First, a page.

Cervical cancer has been declared eradicated in Australia, which puts it ahead of the pack in the race to eliminate the disease.
If current vaccination and screening rates hold, the country will be free of the disease by 2035, according to researchers. According to a new prediction based on current data, by 2022 it will be categorized as a ‘rare cancer’.
Professor Karen Canfell, director of research at Cancer Council NSW, who led the study, said, “This is exciting news for women across Australia”. It has been a long time since we’ve been at the forefront of cervical cancer control, and we’ll be passing on our knowledge and methods to the rest of the world,’ she said.
Cervical cancer has yet to be eliminated by the World Health Organization’s (WHO) chiefs. Researchers led by Michaela Hall, on the other hand, believe that eradicating four cases per 100,000 people may be a realistic goal. By 2035, according to a group of scientists who published their findings in The Lancet Public Health, cancer rates will fall below this threshold. They predicted that by 2022, the mortality rate would be less than six per 100,000. At this point, the rate stands at seven per 100,000 people.
‘Cervical cancer could be eliminated as a public health problem in Australia within the next 20 years,’ the researchers wrote in the journal.
However, in order to keep cervical cancer incidence and mortality at their current low levels, screening and vaccination programs must be maintained in the future.
The incidence rate in the United Kingdom is slightly higher, with an estimated 9.5 cases per 100,000 women. Additionally, a charity in the United Kingdom claims that elimination is “firmly on the horizon.” However, Scotland’s rate of 13.7 cases per 100,000 women is significantly higher than that of the other home nations, which all fall around the 9 cases per 100,000 women mark. It’s estimated to be around 7.5 percent in the United States.
For every 100,000 people in Swaziland, 75 people will be diagnosed with cervical cancer each year, according to the World Cancer Research Fund (WCRF). In 2007, Australia became one of the first countries to offer an HPV vaccination program to females as part of the national immunization program. Nearly all cases of cervical cancer are caused by persistent infections of high-risk HPV, which causes changes to cervical cells. Australia’s Pap test for women between 16 and 89 years old was replaced last year with new HPV cervical screening. Cervical cancer diagnoses and mortality are expected to drop by around 20% with the new HPV test offered to people aged 25-74.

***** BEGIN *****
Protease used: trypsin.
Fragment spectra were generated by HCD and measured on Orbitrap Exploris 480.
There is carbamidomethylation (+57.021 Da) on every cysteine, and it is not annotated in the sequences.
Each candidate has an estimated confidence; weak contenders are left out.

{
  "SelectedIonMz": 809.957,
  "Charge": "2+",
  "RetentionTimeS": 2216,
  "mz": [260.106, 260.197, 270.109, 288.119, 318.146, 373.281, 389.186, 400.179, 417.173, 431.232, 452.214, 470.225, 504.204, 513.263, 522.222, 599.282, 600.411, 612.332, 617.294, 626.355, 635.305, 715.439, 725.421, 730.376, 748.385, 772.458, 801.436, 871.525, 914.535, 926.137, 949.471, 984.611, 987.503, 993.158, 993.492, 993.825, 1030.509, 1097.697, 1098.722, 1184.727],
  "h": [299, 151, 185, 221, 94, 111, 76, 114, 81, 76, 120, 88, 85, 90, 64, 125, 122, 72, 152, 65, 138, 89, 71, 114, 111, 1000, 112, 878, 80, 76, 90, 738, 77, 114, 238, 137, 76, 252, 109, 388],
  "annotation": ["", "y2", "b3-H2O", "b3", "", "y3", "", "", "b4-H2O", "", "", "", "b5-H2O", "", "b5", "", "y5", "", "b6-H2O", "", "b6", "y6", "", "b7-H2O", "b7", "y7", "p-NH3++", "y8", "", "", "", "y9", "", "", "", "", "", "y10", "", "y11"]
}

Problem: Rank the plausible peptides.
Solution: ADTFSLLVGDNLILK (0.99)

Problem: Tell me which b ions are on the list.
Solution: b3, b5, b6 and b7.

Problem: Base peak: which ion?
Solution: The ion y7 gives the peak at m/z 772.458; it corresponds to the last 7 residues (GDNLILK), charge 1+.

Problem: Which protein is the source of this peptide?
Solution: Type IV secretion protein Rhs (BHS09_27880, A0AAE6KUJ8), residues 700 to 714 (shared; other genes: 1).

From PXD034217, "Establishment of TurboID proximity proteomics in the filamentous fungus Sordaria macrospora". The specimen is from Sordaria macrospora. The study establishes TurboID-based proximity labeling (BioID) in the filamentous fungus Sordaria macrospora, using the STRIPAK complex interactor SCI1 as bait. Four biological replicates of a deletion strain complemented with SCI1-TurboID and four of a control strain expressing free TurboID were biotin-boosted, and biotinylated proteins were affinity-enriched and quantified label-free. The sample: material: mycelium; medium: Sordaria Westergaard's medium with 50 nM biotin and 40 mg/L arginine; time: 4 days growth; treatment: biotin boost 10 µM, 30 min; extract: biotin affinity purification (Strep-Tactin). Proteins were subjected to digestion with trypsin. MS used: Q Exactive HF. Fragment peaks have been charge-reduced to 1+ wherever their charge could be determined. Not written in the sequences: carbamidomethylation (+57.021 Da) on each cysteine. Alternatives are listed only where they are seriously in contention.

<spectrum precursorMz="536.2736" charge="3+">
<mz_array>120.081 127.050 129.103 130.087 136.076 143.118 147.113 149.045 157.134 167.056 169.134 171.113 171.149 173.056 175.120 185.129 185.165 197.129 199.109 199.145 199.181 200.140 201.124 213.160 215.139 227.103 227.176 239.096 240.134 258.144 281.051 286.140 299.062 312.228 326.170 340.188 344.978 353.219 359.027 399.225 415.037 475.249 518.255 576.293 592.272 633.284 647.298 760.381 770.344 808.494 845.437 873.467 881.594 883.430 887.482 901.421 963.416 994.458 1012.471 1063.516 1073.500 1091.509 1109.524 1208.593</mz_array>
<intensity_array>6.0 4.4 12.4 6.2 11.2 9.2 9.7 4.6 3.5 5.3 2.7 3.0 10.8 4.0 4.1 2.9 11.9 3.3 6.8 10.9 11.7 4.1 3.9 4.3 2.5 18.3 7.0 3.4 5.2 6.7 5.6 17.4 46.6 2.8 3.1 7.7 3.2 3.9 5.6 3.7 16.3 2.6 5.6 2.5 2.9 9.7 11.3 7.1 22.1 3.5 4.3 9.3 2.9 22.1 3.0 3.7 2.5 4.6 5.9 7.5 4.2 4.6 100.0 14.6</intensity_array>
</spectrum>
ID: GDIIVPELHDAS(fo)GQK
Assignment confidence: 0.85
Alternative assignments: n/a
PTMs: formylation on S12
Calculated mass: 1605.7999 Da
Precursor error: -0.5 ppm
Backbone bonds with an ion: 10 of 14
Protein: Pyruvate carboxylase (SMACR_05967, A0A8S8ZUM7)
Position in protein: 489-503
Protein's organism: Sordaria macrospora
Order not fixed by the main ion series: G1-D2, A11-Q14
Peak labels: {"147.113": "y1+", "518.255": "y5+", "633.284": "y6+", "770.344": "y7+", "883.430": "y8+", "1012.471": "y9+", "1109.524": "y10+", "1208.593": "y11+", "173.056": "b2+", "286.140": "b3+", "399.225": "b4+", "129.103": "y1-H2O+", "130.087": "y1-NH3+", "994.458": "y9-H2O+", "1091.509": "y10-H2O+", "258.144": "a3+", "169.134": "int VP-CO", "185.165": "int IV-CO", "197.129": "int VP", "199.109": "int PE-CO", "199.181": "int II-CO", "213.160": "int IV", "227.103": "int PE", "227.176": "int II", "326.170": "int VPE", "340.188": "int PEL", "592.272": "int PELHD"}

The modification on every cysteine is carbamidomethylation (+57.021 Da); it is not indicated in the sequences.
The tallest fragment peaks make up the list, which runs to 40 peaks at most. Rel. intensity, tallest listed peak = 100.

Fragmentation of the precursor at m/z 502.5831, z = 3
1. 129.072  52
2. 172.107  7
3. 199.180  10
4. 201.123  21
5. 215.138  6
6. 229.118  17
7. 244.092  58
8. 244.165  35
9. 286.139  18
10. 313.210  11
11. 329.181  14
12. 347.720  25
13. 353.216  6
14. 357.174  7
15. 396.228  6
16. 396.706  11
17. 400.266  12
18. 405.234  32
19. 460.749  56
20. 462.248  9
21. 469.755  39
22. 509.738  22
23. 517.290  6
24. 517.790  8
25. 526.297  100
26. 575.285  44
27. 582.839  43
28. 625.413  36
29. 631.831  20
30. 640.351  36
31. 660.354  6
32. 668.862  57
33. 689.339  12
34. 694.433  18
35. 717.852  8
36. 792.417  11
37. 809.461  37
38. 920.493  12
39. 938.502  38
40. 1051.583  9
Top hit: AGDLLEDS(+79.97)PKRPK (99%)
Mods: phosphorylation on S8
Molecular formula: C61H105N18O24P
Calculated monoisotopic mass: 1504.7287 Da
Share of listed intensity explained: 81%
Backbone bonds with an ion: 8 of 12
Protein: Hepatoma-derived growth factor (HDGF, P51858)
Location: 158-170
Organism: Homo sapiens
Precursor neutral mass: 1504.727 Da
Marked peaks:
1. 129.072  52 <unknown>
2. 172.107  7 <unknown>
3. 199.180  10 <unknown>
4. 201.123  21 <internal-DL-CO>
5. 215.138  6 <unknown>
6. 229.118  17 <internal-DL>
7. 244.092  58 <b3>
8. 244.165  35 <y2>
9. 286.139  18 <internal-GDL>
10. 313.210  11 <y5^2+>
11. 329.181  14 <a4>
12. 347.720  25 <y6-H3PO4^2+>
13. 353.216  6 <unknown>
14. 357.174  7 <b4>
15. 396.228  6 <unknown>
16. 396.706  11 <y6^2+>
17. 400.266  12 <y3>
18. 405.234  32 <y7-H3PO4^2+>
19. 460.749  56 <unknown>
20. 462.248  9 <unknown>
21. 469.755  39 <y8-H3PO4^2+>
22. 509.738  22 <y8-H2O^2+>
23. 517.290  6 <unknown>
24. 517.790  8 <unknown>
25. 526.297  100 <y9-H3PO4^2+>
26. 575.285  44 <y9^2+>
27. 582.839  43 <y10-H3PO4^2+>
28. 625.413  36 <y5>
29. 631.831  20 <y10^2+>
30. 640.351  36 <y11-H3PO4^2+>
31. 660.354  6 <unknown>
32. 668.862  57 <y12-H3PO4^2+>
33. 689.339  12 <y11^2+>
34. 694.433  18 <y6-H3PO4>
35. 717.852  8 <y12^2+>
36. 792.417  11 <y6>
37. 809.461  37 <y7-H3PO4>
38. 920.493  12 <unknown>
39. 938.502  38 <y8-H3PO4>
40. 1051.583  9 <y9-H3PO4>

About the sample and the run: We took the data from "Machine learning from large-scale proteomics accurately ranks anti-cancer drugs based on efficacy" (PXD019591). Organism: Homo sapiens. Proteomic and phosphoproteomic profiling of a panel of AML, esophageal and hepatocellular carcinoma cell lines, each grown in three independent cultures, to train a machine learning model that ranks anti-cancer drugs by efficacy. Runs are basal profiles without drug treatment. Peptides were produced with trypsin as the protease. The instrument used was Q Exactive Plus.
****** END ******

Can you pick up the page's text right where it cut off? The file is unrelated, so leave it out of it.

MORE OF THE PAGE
The World Health Organization recently discussed the fight against cervical cancer, according to Professor Canfell (WHO). Its president Silvia de Sanjose said Australia is leading the way in HPV research with its innovative vaccines and large-scale vaccination campaigns. ‘Indigenous communities and those in low and middle-income countries,’ according to Ms. de Sanjose, will be given special consideration, she said.
Women should continue participating in the National Cervical Screening Program, and girls and boys should be immunized against HPV as part of the national HPV immunization program, according to Professor Canfell’s recommendations. Cervical cancer prevention is constantly evolving, according to Jo’s Cervical Cancer Trust chief executive Robert Music. ‘Australia has been ahead of the UK in adopting many of these advancements, which means they are well and truly on the path to eliminating cervical cancer.
New technologies, such as HPV primary screening, cervical self-sampling, and vaccinations for boys for HPV, should be implemented as soon as possible,’ says Dr. Sullivan.
According to the findings of our research, the UK will be free of measles by the year 2040, when the vaccinated population will have virtually vanished. Preventative vaccination and screening programs must not be lost sight of, especially among unvaccinated women, whose incidence is expected to rise. ‘Elimination will be further away if they keep falling.’